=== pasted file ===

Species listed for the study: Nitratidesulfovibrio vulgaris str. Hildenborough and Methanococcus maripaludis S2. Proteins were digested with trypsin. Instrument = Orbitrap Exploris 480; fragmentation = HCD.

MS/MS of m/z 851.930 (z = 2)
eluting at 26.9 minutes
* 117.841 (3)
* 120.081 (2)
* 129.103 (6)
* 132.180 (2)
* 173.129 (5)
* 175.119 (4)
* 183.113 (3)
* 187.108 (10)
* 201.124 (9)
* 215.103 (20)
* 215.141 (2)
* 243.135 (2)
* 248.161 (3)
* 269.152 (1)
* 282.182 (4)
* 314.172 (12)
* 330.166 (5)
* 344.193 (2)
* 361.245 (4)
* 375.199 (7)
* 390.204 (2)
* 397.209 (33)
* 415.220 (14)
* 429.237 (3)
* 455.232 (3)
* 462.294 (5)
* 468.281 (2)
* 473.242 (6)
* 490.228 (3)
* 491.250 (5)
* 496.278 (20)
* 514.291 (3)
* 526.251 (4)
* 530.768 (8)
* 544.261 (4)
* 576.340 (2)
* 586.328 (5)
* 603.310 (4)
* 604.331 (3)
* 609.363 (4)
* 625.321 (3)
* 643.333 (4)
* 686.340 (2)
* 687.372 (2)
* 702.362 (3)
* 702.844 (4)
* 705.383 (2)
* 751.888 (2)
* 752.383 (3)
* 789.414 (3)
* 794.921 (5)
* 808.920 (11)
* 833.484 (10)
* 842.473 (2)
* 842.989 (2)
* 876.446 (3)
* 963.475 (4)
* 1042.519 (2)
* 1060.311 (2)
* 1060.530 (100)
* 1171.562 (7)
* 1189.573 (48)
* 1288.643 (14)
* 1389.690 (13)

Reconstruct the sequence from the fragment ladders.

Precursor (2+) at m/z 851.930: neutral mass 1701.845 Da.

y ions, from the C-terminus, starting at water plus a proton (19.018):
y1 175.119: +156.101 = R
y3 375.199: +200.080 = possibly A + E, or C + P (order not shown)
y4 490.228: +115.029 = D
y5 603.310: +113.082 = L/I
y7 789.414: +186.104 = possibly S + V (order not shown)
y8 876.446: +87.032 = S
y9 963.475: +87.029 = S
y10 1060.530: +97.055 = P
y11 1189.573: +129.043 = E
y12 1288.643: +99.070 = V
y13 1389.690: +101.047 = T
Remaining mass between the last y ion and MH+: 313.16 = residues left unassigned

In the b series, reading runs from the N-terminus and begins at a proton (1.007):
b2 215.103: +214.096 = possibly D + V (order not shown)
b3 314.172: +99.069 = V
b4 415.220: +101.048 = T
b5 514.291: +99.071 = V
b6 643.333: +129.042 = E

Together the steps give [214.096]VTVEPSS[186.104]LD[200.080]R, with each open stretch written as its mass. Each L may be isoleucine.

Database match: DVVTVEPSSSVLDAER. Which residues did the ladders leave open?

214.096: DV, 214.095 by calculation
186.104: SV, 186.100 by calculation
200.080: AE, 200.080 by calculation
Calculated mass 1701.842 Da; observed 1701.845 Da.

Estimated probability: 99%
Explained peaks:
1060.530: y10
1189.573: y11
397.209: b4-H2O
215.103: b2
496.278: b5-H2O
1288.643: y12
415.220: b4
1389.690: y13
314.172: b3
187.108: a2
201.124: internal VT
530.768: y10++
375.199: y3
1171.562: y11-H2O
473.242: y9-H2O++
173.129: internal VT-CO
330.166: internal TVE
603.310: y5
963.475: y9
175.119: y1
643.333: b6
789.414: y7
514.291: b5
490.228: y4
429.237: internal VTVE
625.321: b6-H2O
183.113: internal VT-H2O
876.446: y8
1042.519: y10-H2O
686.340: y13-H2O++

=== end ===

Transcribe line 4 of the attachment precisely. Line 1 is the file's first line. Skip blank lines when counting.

* 117.841 (3)